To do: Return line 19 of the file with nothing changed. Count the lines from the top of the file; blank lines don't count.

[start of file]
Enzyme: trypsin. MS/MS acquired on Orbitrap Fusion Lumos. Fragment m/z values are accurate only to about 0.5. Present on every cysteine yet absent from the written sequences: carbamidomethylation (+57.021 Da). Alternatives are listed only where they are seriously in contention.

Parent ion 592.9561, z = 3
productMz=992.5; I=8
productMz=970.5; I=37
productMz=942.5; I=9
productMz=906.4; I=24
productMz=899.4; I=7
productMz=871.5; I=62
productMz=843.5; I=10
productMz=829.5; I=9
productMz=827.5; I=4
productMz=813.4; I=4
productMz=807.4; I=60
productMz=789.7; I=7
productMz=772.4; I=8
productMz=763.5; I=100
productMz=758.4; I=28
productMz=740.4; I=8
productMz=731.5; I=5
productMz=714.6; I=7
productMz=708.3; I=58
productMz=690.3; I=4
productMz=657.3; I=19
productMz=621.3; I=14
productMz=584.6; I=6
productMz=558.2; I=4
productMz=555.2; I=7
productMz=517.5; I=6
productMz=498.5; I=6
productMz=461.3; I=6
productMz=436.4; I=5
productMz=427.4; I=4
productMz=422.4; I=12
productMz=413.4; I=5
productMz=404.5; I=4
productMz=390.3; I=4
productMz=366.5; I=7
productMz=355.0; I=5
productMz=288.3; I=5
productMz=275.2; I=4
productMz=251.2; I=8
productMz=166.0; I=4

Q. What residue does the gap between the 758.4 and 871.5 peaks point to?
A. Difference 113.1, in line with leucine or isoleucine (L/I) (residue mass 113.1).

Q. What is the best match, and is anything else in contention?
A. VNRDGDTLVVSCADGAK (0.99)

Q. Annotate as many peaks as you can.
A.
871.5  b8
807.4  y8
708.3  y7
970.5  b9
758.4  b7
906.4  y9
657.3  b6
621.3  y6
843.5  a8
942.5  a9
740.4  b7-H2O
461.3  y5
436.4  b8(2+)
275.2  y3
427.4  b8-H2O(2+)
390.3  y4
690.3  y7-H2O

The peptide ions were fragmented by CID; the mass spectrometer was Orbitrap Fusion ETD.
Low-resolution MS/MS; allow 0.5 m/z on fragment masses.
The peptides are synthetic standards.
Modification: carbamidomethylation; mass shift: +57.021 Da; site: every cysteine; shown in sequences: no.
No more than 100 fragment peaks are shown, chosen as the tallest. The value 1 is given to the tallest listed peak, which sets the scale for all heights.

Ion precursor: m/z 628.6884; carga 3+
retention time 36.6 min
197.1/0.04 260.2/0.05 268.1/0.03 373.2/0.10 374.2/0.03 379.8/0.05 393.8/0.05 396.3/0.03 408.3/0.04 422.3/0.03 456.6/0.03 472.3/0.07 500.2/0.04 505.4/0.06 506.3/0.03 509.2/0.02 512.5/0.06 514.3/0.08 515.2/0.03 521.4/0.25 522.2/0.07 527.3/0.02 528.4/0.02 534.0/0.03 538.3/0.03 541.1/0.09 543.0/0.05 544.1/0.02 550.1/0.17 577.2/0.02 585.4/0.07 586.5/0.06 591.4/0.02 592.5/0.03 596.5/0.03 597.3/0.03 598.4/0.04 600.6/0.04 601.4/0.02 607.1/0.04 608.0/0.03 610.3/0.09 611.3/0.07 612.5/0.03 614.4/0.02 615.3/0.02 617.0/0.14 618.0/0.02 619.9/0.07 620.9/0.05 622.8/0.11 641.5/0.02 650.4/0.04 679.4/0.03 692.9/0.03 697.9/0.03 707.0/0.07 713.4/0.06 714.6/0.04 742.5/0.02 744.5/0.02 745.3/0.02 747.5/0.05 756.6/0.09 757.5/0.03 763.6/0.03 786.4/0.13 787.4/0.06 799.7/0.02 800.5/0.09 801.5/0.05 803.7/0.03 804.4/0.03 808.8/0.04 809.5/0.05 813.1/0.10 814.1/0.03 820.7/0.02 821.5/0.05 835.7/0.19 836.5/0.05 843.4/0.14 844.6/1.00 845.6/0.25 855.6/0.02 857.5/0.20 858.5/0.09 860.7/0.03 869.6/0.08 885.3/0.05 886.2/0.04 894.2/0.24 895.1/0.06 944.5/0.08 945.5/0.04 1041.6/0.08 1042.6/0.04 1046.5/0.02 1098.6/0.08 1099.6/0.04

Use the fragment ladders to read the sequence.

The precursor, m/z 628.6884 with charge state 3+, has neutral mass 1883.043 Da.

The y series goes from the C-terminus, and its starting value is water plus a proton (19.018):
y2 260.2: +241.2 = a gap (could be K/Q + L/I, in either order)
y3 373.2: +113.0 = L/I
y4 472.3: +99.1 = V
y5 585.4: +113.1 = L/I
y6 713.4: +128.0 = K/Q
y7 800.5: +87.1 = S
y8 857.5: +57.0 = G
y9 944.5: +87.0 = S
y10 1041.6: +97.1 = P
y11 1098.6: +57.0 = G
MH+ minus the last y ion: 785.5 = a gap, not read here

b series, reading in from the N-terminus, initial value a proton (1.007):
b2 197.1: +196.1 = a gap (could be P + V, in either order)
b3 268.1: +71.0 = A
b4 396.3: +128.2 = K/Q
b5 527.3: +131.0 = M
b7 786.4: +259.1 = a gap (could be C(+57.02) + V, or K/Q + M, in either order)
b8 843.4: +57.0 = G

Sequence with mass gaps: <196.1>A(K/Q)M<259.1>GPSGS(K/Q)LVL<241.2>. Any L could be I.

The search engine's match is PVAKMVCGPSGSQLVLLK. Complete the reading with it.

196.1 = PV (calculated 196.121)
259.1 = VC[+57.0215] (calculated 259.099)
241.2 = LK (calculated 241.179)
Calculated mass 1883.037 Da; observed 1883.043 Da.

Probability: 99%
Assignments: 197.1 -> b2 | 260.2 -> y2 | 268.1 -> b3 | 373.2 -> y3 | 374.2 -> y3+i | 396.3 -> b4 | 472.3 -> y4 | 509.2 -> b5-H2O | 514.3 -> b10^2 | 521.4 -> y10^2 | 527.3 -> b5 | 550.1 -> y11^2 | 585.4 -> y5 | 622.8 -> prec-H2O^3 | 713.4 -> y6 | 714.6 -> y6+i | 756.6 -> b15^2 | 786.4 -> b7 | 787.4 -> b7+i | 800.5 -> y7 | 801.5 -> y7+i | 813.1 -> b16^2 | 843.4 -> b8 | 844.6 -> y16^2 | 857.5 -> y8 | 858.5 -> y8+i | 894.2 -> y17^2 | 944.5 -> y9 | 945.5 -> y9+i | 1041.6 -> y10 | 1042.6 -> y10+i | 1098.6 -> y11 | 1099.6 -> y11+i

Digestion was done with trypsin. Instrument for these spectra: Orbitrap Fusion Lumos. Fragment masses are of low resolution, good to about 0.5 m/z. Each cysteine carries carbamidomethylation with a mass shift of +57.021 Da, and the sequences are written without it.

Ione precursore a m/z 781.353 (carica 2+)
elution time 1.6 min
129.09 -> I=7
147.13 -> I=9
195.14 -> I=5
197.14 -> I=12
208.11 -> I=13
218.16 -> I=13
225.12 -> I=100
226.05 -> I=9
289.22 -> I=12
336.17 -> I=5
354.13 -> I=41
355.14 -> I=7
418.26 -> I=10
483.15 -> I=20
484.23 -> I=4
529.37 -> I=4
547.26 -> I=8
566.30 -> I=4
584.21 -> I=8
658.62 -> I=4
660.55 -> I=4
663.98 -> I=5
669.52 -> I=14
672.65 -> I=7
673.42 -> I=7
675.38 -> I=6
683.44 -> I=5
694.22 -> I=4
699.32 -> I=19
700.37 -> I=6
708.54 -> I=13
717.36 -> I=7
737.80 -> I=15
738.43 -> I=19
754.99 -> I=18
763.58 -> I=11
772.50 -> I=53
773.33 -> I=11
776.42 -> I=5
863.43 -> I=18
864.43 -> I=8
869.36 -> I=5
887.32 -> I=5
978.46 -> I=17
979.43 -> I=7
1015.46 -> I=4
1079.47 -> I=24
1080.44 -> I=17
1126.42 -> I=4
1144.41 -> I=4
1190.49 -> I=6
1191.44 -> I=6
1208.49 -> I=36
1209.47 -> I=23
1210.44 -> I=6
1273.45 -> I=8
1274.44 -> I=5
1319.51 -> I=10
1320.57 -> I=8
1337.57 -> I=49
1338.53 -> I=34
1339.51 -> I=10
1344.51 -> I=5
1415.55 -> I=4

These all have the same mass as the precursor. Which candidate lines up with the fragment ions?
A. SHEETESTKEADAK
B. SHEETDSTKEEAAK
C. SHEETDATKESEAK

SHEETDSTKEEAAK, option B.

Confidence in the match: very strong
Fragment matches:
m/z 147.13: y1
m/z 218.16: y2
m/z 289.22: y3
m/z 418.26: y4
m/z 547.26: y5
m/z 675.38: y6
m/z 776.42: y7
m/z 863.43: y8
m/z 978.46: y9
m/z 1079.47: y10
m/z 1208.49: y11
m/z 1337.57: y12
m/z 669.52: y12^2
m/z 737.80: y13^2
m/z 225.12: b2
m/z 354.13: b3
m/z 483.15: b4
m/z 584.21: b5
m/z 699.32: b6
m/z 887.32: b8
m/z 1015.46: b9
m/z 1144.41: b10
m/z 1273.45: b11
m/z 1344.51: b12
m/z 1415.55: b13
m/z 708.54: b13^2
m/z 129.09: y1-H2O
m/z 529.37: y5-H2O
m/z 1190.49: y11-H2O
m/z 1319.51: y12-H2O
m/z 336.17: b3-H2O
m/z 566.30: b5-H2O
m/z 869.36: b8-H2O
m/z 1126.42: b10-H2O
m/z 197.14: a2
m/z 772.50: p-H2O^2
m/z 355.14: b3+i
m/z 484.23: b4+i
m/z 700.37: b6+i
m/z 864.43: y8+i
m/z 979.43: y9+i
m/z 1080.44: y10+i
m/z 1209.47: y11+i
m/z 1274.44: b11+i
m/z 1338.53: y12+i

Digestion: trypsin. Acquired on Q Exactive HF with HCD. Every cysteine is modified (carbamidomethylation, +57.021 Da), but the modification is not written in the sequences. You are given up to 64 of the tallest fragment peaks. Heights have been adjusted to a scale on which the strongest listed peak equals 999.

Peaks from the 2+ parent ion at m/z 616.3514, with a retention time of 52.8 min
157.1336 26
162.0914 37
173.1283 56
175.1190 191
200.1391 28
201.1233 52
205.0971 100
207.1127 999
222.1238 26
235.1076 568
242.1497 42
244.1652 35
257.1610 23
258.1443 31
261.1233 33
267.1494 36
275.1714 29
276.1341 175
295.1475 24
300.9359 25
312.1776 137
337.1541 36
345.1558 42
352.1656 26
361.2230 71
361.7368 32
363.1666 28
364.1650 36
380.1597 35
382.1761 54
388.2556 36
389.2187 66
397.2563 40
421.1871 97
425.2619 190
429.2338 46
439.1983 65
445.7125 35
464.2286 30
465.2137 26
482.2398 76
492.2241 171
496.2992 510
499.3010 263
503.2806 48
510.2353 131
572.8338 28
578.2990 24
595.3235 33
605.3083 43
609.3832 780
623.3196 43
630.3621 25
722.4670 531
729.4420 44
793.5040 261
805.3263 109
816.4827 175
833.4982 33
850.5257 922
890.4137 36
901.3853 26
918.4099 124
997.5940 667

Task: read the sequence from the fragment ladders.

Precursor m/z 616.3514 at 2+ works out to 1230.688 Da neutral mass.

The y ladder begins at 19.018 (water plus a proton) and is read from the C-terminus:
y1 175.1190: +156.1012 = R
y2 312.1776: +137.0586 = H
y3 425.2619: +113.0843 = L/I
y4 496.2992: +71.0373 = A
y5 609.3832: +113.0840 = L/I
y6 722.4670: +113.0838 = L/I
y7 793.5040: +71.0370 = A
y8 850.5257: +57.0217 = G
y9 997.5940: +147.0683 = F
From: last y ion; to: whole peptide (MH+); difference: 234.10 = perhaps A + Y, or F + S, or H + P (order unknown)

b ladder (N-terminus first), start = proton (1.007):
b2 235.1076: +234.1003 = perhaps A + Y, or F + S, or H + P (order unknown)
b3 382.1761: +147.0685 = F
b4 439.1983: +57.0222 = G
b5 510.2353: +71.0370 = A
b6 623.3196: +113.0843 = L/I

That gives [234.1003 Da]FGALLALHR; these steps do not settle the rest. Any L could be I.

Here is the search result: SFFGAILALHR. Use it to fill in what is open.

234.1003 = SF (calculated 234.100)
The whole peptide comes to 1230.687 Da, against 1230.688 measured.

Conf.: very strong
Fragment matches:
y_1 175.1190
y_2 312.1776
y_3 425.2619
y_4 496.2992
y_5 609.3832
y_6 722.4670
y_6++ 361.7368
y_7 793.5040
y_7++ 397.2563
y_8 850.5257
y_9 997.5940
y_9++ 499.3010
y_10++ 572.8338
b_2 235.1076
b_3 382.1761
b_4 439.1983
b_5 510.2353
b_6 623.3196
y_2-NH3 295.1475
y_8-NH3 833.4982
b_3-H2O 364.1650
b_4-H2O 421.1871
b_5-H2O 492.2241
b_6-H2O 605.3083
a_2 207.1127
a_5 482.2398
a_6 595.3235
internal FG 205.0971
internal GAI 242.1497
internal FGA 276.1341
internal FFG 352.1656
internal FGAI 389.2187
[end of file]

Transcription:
productMz=731.5; I=5